Oscar Magaña Jr.
A Biggs native, Oscar Magaña Jr. has been an actor in Hollywood for the last four years. He has an idea to bring what he’s learned to the North State, using local talent to produce a TV pilot or movie here. “I want to bring my technical know-how here. We have the talent in Chico to make it happen.” Magaña, 35, is the son of migrant farm workers. He grew up in Biggs, graduating from Biggs High School and moving on to study agricultural engineering at Chico State before working for a time in local agriculture. He earned an associate’s degree at Butte College in psychology and theater arts. Locally, the 6-foot-2 singer/actor/
dancer had roles in the rock musical Rent at Butte College, and as the lead heartthrob in the musical comedy Bye Bye Birdie at Chico Theater Company. Since moving to Hollywood, he has appeared on all three incarnations of CSI, on Blood Relative, as well as children’s shows on Nickelodeon. He’s also a VFX (visual effects artist) who’s fluent in Spanish. Magaña is currently spending time in Chico to be near family. In April he returns to Southern California to film a movie, co-starring alongside Martin Lawrence. Two Faces of Colin is scheduled for release in 2016, and Magaña is already learning his lines as Detective Perez.
Who have been your role models?
I’m grateful to many people who cultivated—and tolerated—my ambition. As a child, Sue Ruttenberg directed me in The Wizard of Oz in Biggs. I was the Cowardly Lion, in fourth grade. I got into sports, which is not an artistic endeavor, but coaches take you under their wings. Also, Barry Piccinino [Butte College Theater Arts] and Marc Edson [at Chico Theater Company].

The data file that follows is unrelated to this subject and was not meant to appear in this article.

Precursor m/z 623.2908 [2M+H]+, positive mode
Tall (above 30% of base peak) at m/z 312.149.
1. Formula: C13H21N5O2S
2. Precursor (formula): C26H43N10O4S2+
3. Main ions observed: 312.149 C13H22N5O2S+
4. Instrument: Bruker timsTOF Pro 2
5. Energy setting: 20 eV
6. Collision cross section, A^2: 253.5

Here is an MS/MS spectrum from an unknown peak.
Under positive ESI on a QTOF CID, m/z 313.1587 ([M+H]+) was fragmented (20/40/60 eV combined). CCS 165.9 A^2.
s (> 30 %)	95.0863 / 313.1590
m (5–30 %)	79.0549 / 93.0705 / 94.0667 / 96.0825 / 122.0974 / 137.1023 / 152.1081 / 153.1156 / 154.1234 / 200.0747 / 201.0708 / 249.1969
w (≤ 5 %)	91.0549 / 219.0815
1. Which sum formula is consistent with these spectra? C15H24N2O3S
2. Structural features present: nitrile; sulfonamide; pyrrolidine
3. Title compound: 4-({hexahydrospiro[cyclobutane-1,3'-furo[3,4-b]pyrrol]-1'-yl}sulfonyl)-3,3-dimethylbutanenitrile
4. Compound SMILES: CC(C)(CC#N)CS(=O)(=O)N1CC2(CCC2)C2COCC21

Describe this idea to film a production in Chico.
I’d love to do a project, to produce a short film, using local actors here in Chico. My idea is to do a comedy about a group of people trying to make a movie in Chico, featuring local talent and places. I’d like to do something that would highlight myself—as a local artist—for the big industry, but also to showcase Butte County and the great city of Chico. Other movies take place in other towns, so if we want to film in Chico, there’s no reason we can’t. I’d like to show the world … we know Chico can party, but we can also make movies, too. I want everyone to be a part of it. I can think of a half dozen people off the top of my head who could be in it. It is doable. But I can’t do it on my own.
How can people contact you about getting involved with your film project?
I would be happy to discuss future plans with any interested parties. I can be reached via email, at firstname.lastname@example.org.
Do you have any advice for aspiring actors?
Do theater first; learn fundamentals. Acting is like shooting hoops—everyone can do it, but not everyone can play basketball. For that you have to learn and practice.